With news over the weekend that Sam Shields would not come to a long-term contract extension with the Packers before the start of free agency, Green Bay has until 3:00 p.m. CT on Monday to decide whether to place a franchise or transition tag on the cornerback.
Since stopping negotiations with agent Drew Rosenhaus, the Packers likely have had or will have conversations about using the transition tag on Shields, worth approximately $10.1 million for one year.
By using the transition tag, the Packers would be on the hook for a one-year guaranteed deal should Shields choose to accept it, but it also wouldn't prevent Shields from negotiating with other teams.
The transition tag gives the Packers the right to match any offer another team makes to Shields. They can choose to match it if they think it fits within their budget, or they choose to let Shields walk and still collect a potential compensatory draft choice.
The franchise tag would seem even more unlikely because of its higher price tag (roughly $11.8 million) and no team would likely even negotiate with Shields given they'd have to give up two first round draft choices to sign him.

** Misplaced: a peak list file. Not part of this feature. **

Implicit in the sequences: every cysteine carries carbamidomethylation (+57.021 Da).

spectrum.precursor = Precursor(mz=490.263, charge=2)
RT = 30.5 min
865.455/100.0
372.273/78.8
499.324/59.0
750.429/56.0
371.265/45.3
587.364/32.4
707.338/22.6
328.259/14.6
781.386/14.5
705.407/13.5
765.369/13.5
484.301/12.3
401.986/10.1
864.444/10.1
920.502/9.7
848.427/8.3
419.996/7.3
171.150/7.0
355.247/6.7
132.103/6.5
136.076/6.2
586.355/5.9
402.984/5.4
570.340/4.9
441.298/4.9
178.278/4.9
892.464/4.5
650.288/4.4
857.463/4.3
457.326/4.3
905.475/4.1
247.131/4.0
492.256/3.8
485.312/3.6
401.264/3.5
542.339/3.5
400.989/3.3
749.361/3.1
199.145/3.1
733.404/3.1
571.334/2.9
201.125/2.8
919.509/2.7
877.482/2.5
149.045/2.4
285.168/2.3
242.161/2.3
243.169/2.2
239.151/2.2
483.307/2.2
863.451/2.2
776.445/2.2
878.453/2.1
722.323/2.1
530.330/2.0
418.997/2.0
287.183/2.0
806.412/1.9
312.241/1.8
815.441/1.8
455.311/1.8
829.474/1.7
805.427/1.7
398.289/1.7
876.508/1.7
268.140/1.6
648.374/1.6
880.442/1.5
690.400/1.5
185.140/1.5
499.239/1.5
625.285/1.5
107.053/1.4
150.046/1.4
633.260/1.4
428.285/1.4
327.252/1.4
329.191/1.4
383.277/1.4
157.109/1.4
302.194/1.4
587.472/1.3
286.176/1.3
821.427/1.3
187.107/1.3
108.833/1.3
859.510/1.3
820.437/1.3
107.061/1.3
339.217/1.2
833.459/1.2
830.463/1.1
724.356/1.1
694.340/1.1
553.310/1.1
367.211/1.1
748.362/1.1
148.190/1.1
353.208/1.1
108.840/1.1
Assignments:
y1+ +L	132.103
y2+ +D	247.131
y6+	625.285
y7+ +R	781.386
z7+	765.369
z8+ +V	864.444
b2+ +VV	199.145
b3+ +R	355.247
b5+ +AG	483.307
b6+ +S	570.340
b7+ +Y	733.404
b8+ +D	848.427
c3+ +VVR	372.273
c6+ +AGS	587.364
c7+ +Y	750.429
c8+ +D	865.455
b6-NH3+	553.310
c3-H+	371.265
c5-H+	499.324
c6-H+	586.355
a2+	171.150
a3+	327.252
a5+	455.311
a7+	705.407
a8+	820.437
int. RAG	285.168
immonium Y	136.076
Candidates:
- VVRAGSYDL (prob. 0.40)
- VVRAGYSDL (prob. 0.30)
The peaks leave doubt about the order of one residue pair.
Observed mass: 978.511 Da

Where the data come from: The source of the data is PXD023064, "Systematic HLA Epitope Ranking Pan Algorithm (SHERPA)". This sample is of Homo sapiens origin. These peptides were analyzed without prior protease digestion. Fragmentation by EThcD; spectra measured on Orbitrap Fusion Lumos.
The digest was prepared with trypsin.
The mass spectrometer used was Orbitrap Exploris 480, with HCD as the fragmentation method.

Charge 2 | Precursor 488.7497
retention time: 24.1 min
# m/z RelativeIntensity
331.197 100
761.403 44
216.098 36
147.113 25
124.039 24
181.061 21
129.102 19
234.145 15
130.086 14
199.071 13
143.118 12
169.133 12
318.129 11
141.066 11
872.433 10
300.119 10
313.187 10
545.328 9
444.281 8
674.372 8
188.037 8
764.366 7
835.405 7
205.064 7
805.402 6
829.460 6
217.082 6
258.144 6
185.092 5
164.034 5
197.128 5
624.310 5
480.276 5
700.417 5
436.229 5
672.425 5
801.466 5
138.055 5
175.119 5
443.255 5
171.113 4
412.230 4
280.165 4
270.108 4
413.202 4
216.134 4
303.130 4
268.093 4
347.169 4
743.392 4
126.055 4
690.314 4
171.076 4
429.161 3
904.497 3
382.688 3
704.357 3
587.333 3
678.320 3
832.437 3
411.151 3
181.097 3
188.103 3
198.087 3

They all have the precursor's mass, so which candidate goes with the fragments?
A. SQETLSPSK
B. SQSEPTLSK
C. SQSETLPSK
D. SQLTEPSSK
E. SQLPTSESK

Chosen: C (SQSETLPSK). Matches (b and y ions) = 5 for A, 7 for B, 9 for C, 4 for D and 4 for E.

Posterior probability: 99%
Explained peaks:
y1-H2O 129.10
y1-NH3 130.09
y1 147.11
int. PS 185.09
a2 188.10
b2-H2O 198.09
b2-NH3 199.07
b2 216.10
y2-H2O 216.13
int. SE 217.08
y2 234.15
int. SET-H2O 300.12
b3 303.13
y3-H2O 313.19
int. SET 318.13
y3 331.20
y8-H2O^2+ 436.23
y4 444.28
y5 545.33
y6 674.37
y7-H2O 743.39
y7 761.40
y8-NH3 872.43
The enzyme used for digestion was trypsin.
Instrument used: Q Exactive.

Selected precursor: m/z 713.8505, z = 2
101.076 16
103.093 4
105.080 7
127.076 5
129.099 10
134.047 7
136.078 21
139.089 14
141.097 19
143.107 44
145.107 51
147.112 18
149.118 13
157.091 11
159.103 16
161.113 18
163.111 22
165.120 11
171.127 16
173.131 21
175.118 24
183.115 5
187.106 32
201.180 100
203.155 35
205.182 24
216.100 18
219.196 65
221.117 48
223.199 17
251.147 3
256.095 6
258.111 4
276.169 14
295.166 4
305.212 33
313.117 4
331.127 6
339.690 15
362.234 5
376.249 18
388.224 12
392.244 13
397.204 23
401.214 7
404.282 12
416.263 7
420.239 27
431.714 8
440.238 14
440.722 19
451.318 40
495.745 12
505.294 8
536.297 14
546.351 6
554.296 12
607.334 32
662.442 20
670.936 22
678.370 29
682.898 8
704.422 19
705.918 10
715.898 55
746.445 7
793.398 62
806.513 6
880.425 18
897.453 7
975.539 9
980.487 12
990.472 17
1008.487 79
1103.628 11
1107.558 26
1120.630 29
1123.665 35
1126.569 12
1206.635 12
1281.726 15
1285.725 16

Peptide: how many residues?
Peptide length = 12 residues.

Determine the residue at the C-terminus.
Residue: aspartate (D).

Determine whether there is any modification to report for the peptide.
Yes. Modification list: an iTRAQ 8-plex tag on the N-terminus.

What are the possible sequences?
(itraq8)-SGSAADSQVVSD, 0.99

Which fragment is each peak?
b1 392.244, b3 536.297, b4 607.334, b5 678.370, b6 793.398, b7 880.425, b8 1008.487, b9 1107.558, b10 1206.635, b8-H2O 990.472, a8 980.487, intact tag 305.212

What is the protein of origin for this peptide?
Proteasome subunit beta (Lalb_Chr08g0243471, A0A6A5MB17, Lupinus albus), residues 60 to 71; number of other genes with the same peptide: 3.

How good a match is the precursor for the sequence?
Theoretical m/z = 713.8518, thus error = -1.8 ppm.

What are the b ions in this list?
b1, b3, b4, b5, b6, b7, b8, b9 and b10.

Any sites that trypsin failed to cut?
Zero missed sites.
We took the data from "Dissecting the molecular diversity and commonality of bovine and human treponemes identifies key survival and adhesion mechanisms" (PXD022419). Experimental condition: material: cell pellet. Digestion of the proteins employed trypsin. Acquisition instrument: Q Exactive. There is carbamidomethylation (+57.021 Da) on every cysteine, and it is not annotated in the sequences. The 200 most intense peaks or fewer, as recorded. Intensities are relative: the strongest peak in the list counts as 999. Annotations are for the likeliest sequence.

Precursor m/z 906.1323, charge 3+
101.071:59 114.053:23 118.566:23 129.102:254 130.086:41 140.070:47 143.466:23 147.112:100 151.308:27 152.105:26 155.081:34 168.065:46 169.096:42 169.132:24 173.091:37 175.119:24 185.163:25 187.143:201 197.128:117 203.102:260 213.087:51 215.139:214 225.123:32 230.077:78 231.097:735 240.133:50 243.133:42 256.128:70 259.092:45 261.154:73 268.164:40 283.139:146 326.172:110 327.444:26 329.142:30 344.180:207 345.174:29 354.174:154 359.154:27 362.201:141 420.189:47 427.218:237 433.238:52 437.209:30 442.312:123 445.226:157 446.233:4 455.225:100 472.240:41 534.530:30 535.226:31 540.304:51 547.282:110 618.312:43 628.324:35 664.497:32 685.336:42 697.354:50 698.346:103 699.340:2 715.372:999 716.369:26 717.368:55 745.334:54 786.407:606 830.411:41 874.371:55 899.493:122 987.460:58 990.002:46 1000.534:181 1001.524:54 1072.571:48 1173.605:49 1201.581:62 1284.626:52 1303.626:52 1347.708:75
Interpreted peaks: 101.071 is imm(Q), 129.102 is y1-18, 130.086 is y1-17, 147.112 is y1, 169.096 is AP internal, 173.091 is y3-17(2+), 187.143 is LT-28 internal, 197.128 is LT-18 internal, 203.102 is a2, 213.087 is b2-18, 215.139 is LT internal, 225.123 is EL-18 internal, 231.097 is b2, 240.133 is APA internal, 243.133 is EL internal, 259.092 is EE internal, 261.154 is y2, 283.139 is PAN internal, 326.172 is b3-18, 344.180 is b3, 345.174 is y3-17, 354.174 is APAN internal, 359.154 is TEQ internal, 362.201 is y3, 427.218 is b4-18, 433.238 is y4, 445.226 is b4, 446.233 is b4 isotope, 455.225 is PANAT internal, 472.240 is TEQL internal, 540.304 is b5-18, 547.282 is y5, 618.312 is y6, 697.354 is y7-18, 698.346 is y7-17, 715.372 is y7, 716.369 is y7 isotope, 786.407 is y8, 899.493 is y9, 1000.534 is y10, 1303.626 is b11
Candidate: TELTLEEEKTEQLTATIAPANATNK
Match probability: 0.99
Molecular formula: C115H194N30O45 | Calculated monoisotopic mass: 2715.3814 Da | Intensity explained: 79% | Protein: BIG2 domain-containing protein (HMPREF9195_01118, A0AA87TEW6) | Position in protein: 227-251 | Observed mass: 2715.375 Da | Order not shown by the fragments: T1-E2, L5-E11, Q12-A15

According to Ian Rapoport of the NFL Network, the Packers were offering Shields a deal averaging less than $6 million annually, which is reportedly what he was seeking per a report from Tom Silverstein of the Milwaukee Journal Sentinel.
In placing the transition tag on Shields, teams may be wary of signing Shields potentially knowing that they're just doing the work of the Packers to negotiate the deal only to see it matched.
The most likely scenario involves Shields not being tagged at all, which wouldn't necessarily preclude him from re-signing with Green Bay.
Green Bay does hold exclusive negotiating rights until March 8, but it appears Shields wants to hit the open market to find out if a bidding war takes place.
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